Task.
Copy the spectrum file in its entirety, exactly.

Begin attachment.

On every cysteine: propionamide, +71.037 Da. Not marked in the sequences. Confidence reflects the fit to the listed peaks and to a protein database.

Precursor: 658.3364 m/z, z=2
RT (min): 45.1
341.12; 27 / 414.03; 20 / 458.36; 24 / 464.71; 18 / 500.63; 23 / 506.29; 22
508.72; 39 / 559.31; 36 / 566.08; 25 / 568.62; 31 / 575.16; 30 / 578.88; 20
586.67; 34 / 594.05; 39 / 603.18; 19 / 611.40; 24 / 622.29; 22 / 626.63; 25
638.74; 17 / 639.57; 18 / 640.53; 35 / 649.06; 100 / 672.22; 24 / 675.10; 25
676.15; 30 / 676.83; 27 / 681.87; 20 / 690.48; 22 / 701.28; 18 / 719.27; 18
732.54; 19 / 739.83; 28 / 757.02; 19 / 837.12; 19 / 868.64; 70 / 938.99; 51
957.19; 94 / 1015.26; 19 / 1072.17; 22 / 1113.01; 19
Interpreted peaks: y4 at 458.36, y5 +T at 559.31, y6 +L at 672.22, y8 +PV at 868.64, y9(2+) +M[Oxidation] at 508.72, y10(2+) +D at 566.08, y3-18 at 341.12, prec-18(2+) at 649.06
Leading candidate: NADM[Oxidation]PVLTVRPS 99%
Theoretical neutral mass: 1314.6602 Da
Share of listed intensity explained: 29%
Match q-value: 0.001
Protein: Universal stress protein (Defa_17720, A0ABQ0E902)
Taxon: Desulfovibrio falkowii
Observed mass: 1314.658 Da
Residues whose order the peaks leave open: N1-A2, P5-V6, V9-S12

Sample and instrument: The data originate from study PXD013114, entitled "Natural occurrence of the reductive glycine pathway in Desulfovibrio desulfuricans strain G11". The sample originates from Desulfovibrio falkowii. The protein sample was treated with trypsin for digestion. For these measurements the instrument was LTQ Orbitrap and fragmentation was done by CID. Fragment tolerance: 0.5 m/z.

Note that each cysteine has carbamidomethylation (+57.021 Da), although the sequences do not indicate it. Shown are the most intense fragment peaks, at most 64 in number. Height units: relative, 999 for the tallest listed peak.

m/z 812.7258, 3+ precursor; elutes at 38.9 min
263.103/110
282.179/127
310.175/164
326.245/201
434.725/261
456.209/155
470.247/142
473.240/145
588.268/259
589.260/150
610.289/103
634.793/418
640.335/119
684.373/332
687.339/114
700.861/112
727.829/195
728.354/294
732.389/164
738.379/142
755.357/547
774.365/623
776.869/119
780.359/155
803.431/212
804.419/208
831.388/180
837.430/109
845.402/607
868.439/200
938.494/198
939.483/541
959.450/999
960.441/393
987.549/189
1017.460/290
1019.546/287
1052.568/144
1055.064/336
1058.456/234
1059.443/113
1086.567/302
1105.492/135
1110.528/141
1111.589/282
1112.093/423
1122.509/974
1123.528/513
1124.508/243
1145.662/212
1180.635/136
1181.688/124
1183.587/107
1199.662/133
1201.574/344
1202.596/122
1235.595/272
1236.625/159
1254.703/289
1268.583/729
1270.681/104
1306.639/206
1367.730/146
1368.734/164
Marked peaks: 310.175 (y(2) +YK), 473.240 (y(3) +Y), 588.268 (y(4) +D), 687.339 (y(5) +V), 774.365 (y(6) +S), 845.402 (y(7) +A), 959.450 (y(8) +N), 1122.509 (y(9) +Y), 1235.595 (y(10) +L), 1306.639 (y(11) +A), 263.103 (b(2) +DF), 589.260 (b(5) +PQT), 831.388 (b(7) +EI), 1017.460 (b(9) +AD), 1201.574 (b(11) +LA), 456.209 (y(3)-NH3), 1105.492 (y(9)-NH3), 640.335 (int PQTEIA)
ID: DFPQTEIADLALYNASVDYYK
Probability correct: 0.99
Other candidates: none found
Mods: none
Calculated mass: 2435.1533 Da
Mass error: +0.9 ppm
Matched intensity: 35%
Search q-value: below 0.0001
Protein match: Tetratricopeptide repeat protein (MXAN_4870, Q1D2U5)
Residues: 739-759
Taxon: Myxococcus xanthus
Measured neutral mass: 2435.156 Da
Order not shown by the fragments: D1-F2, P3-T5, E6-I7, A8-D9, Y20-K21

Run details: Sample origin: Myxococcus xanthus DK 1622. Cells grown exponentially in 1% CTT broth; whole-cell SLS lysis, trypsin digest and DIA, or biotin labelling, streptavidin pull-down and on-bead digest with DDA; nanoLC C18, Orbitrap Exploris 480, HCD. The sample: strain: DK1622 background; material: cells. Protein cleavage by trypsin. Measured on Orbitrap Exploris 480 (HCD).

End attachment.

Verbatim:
On every cysteine: propionamide, +71.037 Da. Not marked in the sequences. Confidence reflects the fit to the listed peaks and to a protein database.

Precursor: 658.3364 m/z, z=2
RT (min): 45.1
341.12; 27 / 414.03; 20 / 458.36; 24 / 464.71; 18 / 500.63; 23 / 506.29; 22
508.72; 39 / 559.31; 36 / 566.08; 25 / 568.62; 31 / 575.16; 30 / 578.88; 20
586.67; 34 / 594.05; 39 / 603.18; 19 / 611.40; 24 / 622.29; 22 / 626.63; 25
638.74; 17 / 639.57; 18 / 640.53; 35 / 649.06; 100 / 672.22; 24 / 675.10; 25
676.15; 30 / 676.83; 27 / 681.87; 20 / 690.48; 22 / 701.28; 18 / 719.27; 18
732.54; 19 / 739.83; 28 / 757.02; 19 / 837.12; 19 / 868.64; 70 / 938.99; 51
957.19; 94 / 1015.26; 19 / 1072.17; 22 / 1113.01; 19
Interpreted peaks: y4 at 458.36, y5 +T at 559.31, y6 +L at 672.22, y8 +PV at 868.64, y9(2+) +M[Oxidation] at 508.72, y10(2+) +D at 566.08, y3-18 at 341.12, prec-18(2+) at 649.06
Leading candidate: NADM[Oxidation]PVLTVRPS 99%
Theoretical neutral mass: 1314.6602 Da
Share of listed intensity explained: 29%
Match q-value: 0.001
Protein: Universal stress protein (Defa_17720, A0ABQ0E902)
Taxon: Desulfovibrio falkowii
Observed mass: 1314.658 Da
Residues whose order the peaks leave open: N1-A2, P5-V6, V9-S12

Sample and instrument: The data originate from study PXD013114, entitled "Natural occurrence of the reductive glycine pathway in Desulfovibrio desulfuricans strain G11". The sample originates from Desulfovibrio falkowii. The protein sample was treated with trypsin for digestion. For these measurements the instrument was LTQ Orbitrap and fragmentation was done by CID. Fragment tolerance: 0.5 m/z.

Note that each cysteine has carbamidomethylation (+57.021 Da), although the sequences do not indicate it. Shown are the most intense fragment peaks, at most 64 in number. Height units: relative, 999 for the tallest listed peak.

m/z 812.7258, 3+ precursor; elutes at 38.9 min
263.103/110
282.179/127
310.175/164
326.245/201
434.725/261
456.209/155
470.247/142
473.240/145
588.268/259
589.260/150
610.289/103
634.793/418
640.335/119
684.373/332
687.339/114
700.861/112
727.829/195
728.354/294
732.389/164
738.379/142
755.357/547
774.365/623
776.869/119
780.359/155
803.431/212
804.419/208
831.388/180
837.430/109
845.402/607
868.439/200
938.494/198
939.483/541
959.450/999
960.441/393
987.549/189
1017.460/290
1019.546/287
1052.568/144
1055.064/336
1058.456/234
1059.443/113
1086.567/302
1105.492/135
1110.528/141
1111.589/282
1112.093/423
1122.509/974
1123.528/513
1124.508/243
1145.662/212
1180.635/136
1181.688/124
1183.587/107
1199.662/133
1201.574/344
1202.596/122
1235.595/272
1236.625/159
1254.703/289
1268.583/729
1270.681/104
1306.639/206
1367.730/146
1368.734/164
Marked peaks: 310.175 (y(2) +YK), 473.240 (y(3) +Y), 588.268 (y(4) +D), 687.339 (y(5) +V), 774.365 (y(6) +S), 845.402 (y(7) +A), 959.450 (y(8) +N), 1122.509 (y(9) +Y), 1235.595 (y(10) +L), 1306.639 (y(11) +A), 263.103 (b(2) +DF), 589.260 (b(5) +PQT), 831.388 (b(7) +EI), 1017.460 (b(9) +AD), 1201.574 (b(11) +LA), 456.209 (y(3)-NH3), 1105.492 (y(9)-NH3), 640.335 (int PQTEIA)
ID: DFPQTEIADLALYNASVDYYK
Probability correct: 0.99
Other candidates: none found
Mods: none
Calculated mass: 2435.1533 Da
Mass error: +0.9 ppm
Matched intensity: 35%
Search q-value: below 0.0001
Protein match: Tetratricopeptide repeat protein (MXAN_4870, Q1D2U5)
Residues: 739-759
Taxon: Myxococcus xanthus
Measured neutral mass: 2435.156 Da
Order not shown by the fragments: D1-F2, P3-T5, E6-I7, A8-D9, Y20-K21

Run details: Sample origin: Myxococcus xanthus DK 1622. Cells grown exponentially in 1% CTT broth; whole-cell SLS lysis, trypsin digest and DIA, or biotin labelling, streptavidin pull-down and on-bead digest with DDA; nanoLC C18, Orbitrap Exploris 480, HCD. The sample: strain: DK1622 background; material: cells. Protein cleavage by trypsin. Measured on Orbitrap Exploris 480 (HCD).